I flew across country to attend a very important meeting with top school officials at a large school district where we were trying to place our healthy vending machines. After about an hour and a half, I got-up to use the restroom and on my way realized that my fly was 100% open, and I was wearing neon underwear. I came back to the meeting and asked them if they had noticed that my fly was 100% open, and they candidly said “yes!” I was mortified, but it was pretty darn funny for everyone in the room. Oh yeah, we won the contract.
What advice do you have for entrepreneurs who are just starting out? What’s your “golden rule” of entrepreneurship?
Surround yourself with people who’ve done it before, are smarter than you, and have been where you want to go. I wish I had learned this a long time ago. Don’t try to do it all on your own. Utilize mentors and others who are happy to help to get you to where you want to be. Copy other successful people 95% of the way and then use that final 5% for your own unique touch.
If you could have lunch with one person, who would it be, what would you eat, and what would you talk about?
I’d really enjoy sitting down with Tiger Woods with a bottle of Cabernet and top-notch grass-fed steak between us (something I don’t have often – red meat!) and chat with him about the source of his drive, his recent personal struggles and how his mentality is different today than it was ten years ago.
I find those people who have tasted both massive success and massive failure to be far more interesting than those who haven’t had a significant downfall or faced really low lows. Tiger has been at the very top and also a pretty low bottom, and as a result, I’d love to dissect his mentality and absorb as much as possible from him (both what to do and what to avoid). Furthermore, before he went through his personal struggles, he was the best golfer in the world, by far. And at that time, he made the decision to completely change his swing, because he knew that even though he was the best, he could get better! That’s amazing. Good is said to be the enemy of Great, but Tiger ignores that. He was the best and wanted to get even better. Few people use their own maximum potential as their measuring stick, but Tiger does, and I want that too.
What is your music-streaming site of choice, and what are you currently listening to?
Spotify. Maclemore’s And We Danced.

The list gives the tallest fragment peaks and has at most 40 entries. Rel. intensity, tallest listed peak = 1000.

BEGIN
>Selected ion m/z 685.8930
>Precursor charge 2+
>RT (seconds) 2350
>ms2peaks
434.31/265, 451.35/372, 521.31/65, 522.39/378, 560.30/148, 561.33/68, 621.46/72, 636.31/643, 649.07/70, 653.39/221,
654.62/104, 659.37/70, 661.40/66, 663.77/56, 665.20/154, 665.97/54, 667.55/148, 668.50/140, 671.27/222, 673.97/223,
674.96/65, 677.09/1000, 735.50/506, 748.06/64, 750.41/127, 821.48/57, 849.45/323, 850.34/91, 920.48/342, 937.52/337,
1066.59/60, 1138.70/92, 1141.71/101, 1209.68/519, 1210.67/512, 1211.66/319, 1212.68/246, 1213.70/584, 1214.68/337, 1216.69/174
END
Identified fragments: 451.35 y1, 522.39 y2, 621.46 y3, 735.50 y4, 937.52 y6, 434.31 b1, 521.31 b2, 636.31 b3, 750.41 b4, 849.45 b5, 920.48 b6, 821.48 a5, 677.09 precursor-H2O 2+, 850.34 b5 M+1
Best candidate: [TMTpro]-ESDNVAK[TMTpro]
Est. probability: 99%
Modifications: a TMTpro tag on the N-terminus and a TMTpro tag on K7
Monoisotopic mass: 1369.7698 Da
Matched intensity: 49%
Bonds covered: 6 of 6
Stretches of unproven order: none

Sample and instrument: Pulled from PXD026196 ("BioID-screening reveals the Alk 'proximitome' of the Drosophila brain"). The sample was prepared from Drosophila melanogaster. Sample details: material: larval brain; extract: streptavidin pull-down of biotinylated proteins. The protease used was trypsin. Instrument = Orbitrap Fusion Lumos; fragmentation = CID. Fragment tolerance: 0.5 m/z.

Has being an entrepreneur affected your personal life? How so?
Absolutely, in just about every way imaginable. I’d say that initially the impact was primarily negative as my personal life simply revolved around my work. But now, the impact is positive, because I’ve learned to integrate my work with my personal life and vice versa. The two are a symbiotic pair. For some people this sounds bad, because there isn’t much separation. But I prefer for it to be this way. I know when to pause work and focus only on personal and I know when to pause personal and focus purely on the company, but for the most part, the two now exist in harmony, and impact each other equally. I don’t try to separate my personal life from work and I believe the more the two are integrated the better work life, and overall life, an entrepreneur will enjoy.
What lessons have you learned from entrepreneurship that have enriched other aspects of your life?
A million. But most importantly it’s that people are everything, and you’re primarily judged by the impact you have on the people around you. If you live your work life and personal life in this manner, you’re going to be fulfilled, loved and successful.
Where are you based and what’s the local startup scene like there?
Los Angeles in the up and coming Culver City warehouse district (and I live in Santa Monica). Whereas the startup culture 8 years ago when I first moved to LA was weak, now it’s thriving. I believe LA will experience more entrepreneurial expansion in the next decade than any other city in America. And I’ll do everything I can to help make that happen because I don’t plan on moving anytime soon!
Where can our readers reach out to you?
Check out Healthy Vending, and coming soon, www.seankelly.me.
Thanks, Sean! #1 – Love the H.U.M.A.N. Healthy Vending cause. #2 – I’m now listening to Maclemore’s And We Dance for the first time, ridiculous. #3 – Are you single? Shameless blog flirting, I apologize. But seriously people, check out Healthy Vending and get inspired to become your own social entrepreneur and change the world. Or, at least be inspired to get on the treadmill.